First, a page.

|Mark Dodd | April 16, 2009
Article from: The Australian
THE Department of Defence unrolls a reformed pay system today that incorporates revised salaries and allowances for servicemen and women totalling $2.4 billion over the next 10 years.
More than 37,000 personnel will benefit from the new scheme, which follows a damning KPMG audit of the department's payroll system and its administration earlier this month.
Details of the new pay deal for graded and other ranks were announced yesterday by Warren Snowdon, Minister for Defence Science and Personnel.
The KPMG report slammed the department's payroll management, saying IT systems were antiquated, staff were poorly trained and payroll administration unwieldy and complex.
The audit was ordered by Defence Minister Joel Fitzgibbon after he was unable to get assurances from Defence that debt-recovery action had been stopped in connection with the overpayment of allowances to elite SAS soldiers.
The new, simplified pay structure, incorporating upgraded remuneration reform, would start with an estimated 9000 sailors, Mr Snowdon said.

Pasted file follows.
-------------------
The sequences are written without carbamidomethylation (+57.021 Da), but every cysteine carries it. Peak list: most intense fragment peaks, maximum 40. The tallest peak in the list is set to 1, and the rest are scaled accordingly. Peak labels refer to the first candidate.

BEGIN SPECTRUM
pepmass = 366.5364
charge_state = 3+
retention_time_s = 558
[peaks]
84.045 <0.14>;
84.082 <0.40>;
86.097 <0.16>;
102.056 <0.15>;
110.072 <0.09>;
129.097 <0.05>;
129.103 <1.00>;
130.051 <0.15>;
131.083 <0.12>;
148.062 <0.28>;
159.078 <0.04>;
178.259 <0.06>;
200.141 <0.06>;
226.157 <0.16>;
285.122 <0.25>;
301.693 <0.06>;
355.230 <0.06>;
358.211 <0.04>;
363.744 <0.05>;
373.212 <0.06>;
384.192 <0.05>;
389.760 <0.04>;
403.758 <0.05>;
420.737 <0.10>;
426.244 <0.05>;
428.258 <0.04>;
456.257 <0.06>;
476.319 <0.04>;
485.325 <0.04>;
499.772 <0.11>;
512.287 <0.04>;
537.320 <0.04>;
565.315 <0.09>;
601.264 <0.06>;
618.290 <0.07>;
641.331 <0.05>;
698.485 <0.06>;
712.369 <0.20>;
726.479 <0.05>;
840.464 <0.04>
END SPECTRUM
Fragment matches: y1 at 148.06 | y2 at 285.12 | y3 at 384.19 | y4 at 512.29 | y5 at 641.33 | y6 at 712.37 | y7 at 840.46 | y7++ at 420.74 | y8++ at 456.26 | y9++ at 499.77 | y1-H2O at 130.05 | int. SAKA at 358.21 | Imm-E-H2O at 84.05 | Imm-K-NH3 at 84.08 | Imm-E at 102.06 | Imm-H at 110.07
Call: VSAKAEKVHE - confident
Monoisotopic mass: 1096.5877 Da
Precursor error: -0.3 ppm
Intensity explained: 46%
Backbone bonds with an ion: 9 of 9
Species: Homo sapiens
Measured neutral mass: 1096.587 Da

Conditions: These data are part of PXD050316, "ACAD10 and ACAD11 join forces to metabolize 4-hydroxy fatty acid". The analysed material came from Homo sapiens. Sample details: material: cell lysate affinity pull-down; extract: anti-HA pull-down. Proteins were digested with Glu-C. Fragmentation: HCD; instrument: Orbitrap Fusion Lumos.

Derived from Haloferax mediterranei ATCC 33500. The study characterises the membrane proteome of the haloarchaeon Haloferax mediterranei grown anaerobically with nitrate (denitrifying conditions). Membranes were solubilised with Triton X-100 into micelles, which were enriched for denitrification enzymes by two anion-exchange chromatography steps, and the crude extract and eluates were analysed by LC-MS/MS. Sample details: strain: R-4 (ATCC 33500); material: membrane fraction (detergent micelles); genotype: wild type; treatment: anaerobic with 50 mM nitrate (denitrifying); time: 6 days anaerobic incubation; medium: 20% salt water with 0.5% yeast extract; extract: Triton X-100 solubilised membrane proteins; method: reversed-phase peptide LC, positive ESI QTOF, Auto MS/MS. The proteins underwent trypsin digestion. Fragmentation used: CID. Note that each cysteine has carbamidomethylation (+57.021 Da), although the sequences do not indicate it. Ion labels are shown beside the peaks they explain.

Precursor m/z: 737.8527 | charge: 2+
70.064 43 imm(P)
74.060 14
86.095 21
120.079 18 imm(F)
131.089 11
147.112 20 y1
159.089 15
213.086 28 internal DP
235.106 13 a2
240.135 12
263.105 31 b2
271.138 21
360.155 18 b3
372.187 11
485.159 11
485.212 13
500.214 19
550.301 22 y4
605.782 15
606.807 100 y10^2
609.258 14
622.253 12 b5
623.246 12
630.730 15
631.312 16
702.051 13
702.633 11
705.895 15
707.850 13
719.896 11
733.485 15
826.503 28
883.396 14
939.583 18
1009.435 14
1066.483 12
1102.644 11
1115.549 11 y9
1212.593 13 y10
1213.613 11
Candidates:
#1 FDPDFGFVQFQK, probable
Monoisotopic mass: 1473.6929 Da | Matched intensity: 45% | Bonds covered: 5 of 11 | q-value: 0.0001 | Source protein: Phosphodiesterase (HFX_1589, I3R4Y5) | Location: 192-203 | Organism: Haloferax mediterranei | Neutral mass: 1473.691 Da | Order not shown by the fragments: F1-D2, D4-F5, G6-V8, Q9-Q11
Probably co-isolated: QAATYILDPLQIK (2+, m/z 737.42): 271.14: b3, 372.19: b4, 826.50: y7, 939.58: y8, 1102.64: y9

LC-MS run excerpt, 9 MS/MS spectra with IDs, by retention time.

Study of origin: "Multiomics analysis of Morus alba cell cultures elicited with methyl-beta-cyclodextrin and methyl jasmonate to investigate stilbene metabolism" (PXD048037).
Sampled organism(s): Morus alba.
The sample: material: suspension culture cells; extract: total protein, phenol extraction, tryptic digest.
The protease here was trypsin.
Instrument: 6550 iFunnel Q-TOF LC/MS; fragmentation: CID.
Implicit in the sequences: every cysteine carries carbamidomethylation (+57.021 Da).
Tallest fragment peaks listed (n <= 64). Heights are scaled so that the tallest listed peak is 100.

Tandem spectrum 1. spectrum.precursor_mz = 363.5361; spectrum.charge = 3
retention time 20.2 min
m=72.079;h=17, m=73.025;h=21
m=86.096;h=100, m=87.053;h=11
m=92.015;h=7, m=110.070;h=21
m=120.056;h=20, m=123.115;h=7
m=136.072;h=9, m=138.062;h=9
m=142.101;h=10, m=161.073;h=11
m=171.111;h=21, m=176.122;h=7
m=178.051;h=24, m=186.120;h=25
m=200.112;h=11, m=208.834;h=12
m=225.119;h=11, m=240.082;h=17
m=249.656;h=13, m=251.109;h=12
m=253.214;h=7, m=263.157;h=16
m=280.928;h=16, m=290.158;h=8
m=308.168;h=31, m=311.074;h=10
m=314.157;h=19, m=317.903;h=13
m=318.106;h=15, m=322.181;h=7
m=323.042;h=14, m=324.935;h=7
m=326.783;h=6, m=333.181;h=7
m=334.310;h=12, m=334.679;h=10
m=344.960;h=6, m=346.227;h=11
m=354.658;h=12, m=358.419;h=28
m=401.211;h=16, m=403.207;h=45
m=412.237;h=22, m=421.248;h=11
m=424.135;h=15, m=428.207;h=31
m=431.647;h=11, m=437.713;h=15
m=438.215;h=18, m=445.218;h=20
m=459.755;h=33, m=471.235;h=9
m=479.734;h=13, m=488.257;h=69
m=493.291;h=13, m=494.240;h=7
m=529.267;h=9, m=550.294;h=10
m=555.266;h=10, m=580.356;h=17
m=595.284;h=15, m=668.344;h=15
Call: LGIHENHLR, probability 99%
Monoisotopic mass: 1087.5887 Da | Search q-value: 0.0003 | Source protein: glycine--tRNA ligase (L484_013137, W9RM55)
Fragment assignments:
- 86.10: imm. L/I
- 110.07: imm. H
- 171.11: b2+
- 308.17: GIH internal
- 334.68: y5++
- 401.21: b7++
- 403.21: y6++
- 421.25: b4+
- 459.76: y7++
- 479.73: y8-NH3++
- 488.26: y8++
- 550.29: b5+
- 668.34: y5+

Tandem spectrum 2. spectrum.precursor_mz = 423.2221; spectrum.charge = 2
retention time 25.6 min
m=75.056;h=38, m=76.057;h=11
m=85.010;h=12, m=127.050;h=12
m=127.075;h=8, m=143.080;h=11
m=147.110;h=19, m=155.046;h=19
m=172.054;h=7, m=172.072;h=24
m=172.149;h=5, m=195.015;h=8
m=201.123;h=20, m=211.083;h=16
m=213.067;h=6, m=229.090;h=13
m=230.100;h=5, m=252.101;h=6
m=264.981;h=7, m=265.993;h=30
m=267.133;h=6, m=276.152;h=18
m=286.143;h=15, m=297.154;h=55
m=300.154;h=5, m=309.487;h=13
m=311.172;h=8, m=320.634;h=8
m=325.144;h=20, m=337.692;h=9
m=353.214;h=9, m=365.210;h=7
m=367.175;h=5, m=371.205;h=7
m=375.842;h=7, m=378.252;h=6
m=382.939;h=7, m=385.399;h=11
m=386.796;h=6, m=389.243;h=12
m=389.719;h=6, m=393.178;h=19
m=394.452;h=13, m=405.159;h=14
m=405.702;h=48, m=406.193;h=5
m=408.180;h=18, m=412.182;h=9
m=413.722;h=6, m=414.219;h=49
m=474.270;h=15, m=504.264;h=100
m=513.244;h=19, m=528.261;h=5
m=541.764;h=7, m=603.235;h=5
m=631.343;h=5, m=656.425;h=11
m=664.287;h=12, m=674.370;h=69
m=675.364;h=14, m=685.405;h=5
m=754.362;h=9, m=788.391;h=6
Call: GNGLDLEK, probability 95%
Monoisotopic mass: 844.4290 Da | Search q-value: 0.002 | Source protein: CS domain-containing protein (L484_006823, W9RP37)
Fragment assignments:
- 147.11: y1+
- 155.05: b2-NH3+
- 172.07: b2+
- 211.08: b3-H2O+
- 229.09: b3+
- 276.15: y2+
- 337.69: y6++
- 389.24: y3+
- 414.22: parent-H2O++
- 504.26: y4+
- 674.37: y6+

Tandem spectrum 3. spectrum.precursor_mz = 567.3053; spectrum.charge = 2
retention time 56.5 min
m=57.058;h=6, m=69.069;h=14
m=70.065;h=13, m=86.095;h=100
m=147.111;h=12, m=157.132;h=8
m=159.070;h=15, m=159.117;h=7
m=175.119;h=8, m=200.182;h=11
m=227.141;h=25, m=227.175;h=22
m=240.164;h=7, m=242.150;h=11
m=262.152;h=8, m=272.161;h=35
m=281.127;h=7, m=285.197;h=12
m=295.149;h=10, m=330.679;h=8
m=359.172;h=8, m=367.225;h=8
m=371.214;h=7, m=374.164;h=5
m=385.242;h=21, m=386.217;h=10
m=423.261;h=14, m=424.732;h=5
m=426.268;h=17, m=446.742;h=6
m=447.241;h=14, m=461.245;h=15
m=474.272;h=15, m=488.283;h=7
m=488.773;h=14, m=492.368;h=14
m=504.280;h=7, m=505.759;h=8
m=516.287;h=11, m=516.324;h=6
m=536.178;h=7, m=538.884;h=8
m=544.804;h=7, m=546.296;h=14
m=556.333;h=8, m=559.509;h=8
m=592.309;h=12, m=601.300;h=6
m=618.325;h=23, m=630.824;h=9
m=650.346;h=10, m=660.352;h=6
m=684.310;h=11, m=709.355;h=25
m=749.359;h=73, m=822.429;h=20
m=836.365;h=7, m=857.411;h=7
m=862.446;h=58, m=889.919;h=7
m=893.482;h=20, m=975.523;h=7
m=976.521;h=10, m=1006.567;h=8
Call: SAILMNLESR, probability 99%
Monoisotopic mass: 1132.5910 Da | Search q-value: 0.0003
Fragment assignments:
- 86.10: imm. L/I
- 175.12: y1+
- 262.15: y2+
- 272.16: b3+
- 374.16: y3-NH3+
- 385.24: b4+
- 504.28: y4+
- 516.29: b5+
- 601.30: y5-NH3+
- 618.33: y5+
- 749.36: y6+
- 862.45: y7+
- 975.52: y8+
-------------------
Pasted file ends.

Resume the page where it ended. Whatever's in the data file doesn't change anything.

He said while the Defence remuneration system had been reformed, the same could not be said of its antiquated IT system, which was expected to disburse the funds.
"The issues which might emerge out of this will be the implementation of it - if they emerge at all. We're pretty confident that we're on top of those implementation issues but where they do arise, they will be a direct result of the failure (of the Howard government) to invest in an up-to-date payroll system," Mr Snowdon told The Australian last night.
He said the Defence pay structure had undergone major reform, a process begun in 2002, but the mechanics of its implementation were still wanting.
"Starting today, the first 9000 of over 37,000 enlisted defence personnel from ranks of private to warrant officer and their (service) equivalent will be paid under a new 10-grade pay system," he said.
It means about half of the personnel would be placed in higher pay grades and receive increased salaries.
Release of the KPMG report plunged relations between Mr Fitzgibbon and the Defence Secretary, Nick Warner, to a new low but vindicated the stance of the minister.
Mr Warner apologised for the SAS pay bungle, which he accepted had caused "upset and inconvenience" to members of the special forces and their families, in particular 11 members who had continued to be subject to debt recovery after the minister's directive it be halted.
KPMG found Defence's salary and allowances determination process "reminiscent of the industrial award arrangements of some decades ago".
Just how old are their systems and how far back does the blame go?